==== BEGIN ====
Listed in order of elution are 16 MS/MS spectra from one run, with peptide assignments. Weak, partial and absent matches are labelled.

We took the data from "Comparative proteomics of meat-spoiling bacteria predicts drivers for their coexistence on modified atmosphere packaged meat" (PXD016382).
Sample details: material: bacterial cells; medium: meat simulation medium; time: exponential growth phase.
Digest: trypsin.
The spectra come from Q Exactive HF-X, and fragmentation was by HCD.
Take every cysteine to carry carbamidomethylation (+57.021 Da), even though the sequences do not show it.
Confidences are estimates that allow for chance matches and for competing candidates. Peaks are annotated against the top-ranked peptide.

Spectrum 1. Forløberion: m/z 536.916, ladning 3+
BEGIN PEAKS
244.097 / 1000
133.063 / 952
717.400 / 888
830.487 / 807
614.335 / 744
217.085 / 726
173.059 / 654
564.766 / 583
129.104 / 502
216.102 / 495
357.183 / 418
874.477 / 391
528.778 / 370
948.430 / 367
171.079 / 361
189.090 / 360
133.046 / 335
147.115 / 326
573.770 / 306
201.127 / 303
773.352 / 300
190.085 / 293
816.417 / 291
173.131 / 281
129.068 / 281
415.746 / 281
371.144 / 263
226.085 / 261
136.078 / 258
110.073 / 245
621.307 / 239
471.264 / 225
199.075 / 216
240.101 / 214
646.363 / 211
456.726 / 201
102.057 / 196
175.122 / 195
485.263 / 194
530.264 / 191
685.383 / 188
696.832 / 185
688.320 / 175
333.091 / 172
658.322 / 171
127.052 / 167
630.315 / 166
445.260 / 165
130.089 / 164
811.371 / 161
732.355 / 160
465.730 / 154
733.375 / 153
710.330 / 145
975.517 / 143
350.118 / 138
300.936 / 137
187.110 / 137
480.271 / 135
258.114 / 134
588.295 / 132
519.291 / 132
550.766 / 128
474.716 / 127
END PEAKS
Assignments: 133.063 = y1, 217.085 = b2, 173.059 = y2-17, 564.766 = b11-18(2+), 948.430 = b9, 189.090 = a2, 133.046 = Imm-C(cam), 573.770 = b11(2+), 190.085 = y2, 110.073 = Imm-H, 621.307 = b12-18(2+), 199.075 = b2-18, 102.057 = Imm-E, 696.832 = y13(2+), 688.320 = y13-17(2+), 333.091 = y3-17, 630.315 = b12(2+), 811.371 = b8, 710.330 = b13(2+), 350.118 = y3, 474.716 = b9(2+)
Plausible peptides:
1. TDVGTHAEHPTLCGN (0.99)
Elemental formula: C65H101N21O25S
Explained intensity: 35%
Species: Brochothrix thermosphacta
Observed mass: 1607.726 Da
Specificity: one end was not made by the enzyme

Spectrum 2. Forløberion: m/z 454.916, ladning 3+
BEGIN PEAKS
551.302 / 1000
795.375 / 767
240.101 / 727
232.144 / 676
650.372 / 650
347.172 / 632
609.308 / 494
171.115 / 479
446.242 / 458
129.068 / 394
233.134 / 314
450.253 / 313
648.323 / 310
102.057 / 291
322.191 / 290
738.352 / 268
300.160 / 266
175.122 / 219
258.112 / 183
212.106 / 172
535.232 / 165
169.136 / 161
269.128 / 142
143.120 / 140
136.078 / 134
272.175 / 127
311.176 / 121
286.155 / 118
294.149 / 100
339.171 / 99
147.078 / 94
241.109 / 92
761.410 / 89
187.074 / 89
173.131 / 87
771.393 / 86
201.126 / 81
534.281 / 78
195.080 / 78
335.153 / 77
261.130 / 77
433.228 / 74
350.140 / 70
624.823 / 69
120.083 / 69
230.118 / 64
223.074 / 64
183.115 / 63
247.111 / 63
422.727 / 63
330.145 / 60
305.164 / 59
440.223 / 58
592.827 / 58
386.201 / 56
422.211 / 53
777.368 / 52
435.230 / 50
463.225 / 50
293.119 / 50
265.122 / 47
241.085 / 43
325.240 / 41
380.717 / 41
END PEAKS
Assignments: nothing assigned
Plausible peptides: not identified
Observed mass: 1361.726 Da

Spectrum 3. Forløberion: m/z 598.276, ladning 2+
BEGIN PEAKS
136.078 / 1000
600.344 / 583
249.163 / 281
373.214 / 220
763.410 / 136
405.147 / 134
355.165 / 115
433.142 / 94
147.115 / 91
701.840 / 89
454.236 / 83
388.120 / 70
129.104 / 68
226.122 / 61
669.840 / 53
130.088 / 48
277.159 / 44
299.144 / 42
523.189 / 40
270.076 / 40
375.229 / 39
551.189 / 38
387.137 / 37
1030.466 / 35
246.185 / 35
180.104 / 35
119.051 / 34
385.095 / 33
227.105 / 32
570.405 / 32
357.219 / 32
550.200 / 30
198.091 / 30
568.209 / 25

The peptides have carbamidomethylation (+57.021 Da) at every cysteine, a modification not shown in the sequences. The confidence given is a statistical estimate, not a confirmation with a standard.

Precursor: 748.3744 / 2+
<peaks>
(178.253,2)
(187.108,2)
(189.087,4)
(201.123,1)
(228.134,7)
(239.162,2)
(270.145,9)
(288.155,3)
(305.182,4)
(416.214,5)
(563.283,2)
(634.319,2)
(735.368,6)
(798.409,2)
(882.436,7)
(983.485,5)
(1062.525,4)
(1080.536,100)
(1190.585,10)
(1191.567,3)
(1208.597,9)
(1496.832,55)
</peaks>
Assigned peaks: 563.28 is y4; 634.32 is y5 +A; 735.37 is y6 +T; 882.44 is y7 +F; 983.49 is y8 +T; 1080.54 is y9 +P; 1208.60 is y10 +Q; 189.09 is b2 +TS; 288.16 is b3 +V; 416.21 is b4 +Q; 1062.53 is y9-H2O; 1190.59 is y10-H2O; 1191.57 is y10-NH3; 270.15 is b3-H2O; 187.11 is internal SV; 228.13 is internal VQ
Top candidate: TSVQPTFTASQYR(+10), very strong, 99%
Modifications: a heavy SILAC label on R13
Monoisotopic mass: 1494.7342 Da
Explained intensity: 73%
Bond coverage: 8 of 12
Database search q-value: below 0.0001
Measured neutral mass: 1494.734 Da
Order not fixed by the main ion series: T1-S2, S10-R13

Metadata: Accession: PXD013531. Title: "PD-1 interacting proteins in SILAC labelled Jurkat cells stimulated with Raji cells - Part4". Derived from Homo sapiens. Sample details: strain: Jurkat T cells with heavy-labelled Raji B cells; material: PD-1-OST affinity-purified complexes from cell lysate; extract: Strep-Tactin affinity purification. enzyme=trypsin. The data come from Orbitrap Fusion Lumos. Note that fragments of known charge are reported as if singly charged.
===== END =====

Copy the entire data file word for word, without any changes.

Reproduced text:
Listed in order of elution are 16 MS/MS spectra from one run, with peptide assignments. Weak, partial and absent matches are labelled.

We took the data from "Comparative proteomics of meat-spoiling bacteria predicts drivers for their coexistence on modified atmosphere packaged meat" (PXD016382).
Sample details: material: bacterial cells; medium: meat simulation medium; time: exponential growth phase.
Digest: trypsin.
The spectra come from Q Exactive HF-X, and fragmentation was by HCD.
Take every cysteine to carry carbamidomethylation (+57.021 Da), even though the sequences do not show it.
Confidences are estimates that allow for chance matches and for competing candidates. Peaks are annotated against the top-ranked peptide.

Spectrum 1. Forløberion: m/z 536.916, ladning 3+
BEGIN PEAKS
244.097 / 1000
133.063 / 952
717.400 / 888
830.487 / 807
614.335 / 744
217.085 / 726
173.059 / 654
564.766 / 583
129.104 / 502
216.102 / 495
357.183 / 418
874.477 / 391
528.778 / 370
948.430 / 367
171.079 / 361
189.090 / 360
133.046 / 335
147.115 / 326
573.770 / 306
201.127 / 303
773.352 / 300
190.085 / 293
816.417 / 291
173.131 / 281
129.068 / 281
415.746 / 281
371.144 / 263
226.085 / 261
136.078 / 258
110.073 / 245
621.307 / 239
471.264 / 225
199.075 / 216
240.101 / 214
646.363 / 211
456.726 / 201
102.057 / 196
175.122 / 195
485.263 / 194
530.264 / 191
685.383 / 188
696.832 / 185
688.320 / 175
333.091 / 172
658.322 / 171
127.052 / 167
630.315 / 166
445.260 / 165
130.089 / 164
811.371 / 161
732.355 / 160
465.730 / 154
733.375 / 153
710.330 / 145
975.517 / 143
350.118 / 138
300.936 / 137
187.110 / 137
480.271 / 135
258.114 / 134
588.295 / 132
519.291 / 132
550.766 / 128
474.716 / 127
END PEAKS
Assignments: 133.063 = y1, 217.085 = b2, 173.059 = y2-17, 564.766 = b11-18(2+), 948.430 = b9, 189.090 = a2, 133.046 = Imm-C(cam), 573.770 = b11(2+), 190.085 = y2, 110.073 = Imm-H, 621.307 = b12-18(2+), 199.075 = b2-18, 102.057 = Imm-E, 696.832 = y13(2+), 688.320 = y13-17(2+), 333.091 = y3-17, 630.315 = b12(2+), 811.371 = b8, 710.330 = b13(2+), 350.118 = y3, 474.716 = b9(2+)
Plausible peptides:
1. TDVGTHAEHPTLCGN (0.99)
Elemental formula: C65H101N21O25S
Explained intensity: 35%
Species: Brochothrix thermosphacta
Observed mass: 1607.726 Da
Specificity: one end was not made by the enzyme

Spectrum 2. Forløberion: m/z 454.916, ladning 3+
BEGIN PEAKS
551.302 / 1000
795.375 / 767
240.101 / 727
232.144 / 676
650.372 / 650
347.172 / 632
609.308 / 494
171.115 / 479
446.242 / 458
129.068 / 394
233.134 / 314
450.253 / 313
648.323 / 310
102.057 / 291
322.191 / 290
738.352 / 268
300.160 / 266
175.122 / 219
258.112 / 183
212.106 / 172
535.232 / 165
169.136 / 161
269.128 / 142
143.120 / 140
136.078 / 134
272.175 / 127
311.176 / 121
286.155 / 118
294.149 / 100
339.171 / 99
147.078 / 94
241.109 / 92
761.410 / 89
187.074 / 89
173.131 / 87
771.393 / 86
201.126 / 81
534.281 / 78
195.080 / 78
335.153 / 77
261.130 / 77
433.228 / 74
350.140 / 70
624.823 / 69
120.083 / 69
230.118 / 64
223.074 / 64
183.115 / 63
247.111 / 63
422.727 / 63
330.145 / 60
305.164 / 59
440.223 / 58
592.827 / 58
386.201 / 56
422.211 / 53
777.368 / 52
435.230 / 50
463.225 / 50
293.119 / 50
265.122 / 47
241.085 / 43
325.240 / 41
380.717 / 41
END PEAKS
Assignments: nothing assigned
Plausible peptides: not identified
Observed mass: 1361.726 Da

Spectrum 3. Forløberion: m/z 598.276, ladning 2+
BEGIN PEAKS
136.078 / 1000
600.344 / 583
249.163 / 281
373.214 / 220
763.410 / 136
405.147 / 134
355.165 / 115
433.142 / 94
147.115 / 91
701.840 / 89
454.236 / 83
388.120 / 70
129.104 / 68
226.122 / 61
669.840 / 53
130.088 / 48
277.159 / 44
299.144 / 42
523.189 / 40
270.076 / 40
375.229 / 39
551.189 / 38
387.137 / 37
1030.466 / 35
246.185 / 35
180.104 / 35
119.051 / 34
385.095 / 33
227.105 / 32
570.405 / 32
357.219 / 32
550.200 / 30
198.091 / 30
568.209 / 25

The peptides have carbamidomethylation (+57.021 Da) at every cysteine, a modification not shown in the sequences. The confidence given is a statistical estimate, not a confirmation with a standard.

Precursor: 748.3744 / 2+
<peaks>
(178.253,2)
(187.108,2)
(189.087,4)
(201.123,1)
(228.134,7)
(239.162,2)
(270.145,9)
(288.155,3)
(305.182,4)
(416.214,5)
(563.283,2)
(634.319,2)
(735.368,6)
(798.409,2)
(882.436,7)
(983.485,5)
(1062.525,4)
(1080.536,100)
(1190.585,10)
(1191.567,3)
(1208.597,9)
(1496.832,55)
</peaks>
Assigned peaks: 563.28 is y4; 634.32 is y5 +A; 735.37 is y6 +T; 882.44 is y7 +F; 983.49 is y8 +T; 1080.54 is y9 +P; 1208.60 is y10 +Q; 189.09 is b2 +TS; 288.16 is b3 +V; 416.21 is b4 +Q; 1062.53 is y9-H2O; 1190.59 is y10-H2O; 1191.57 is y10-NH3; 270.15 is b3-H2O; 187.11 is internal SV; 228.13 is internal VQ
Top candidate: TSVQPTFTASQYR(+10), very strong, 99%
Modifications: a heavy SILAC label on R13
Monoisotopic mass: 1494.7342 Da
Explained intensity: 73%
Bond coverage: 8 of 12
Database search q-value: below 0.0001
Measured neutral mass: 1494.734 Da
Order not fixed by the main ion series: T1-S2, S10-R13

Metadata: Accession: PXD013531. Title: "PD-1 interacting proteins in SILAC labelled Jurkat cells stimulated with Raji cells - Part4". Derived from Homo sapiens. Sample details: strain: Jurkat T cells with heavy-labelled Raji B cells; material: PD-1-OST affinity-purified complexes from cell lysate; extract: Strep-Tactin affinity purification. enzyme=trypsin. The data come from Orbitrap Fusion Lumos. Note that fragments of known charge are reported as if singly charged.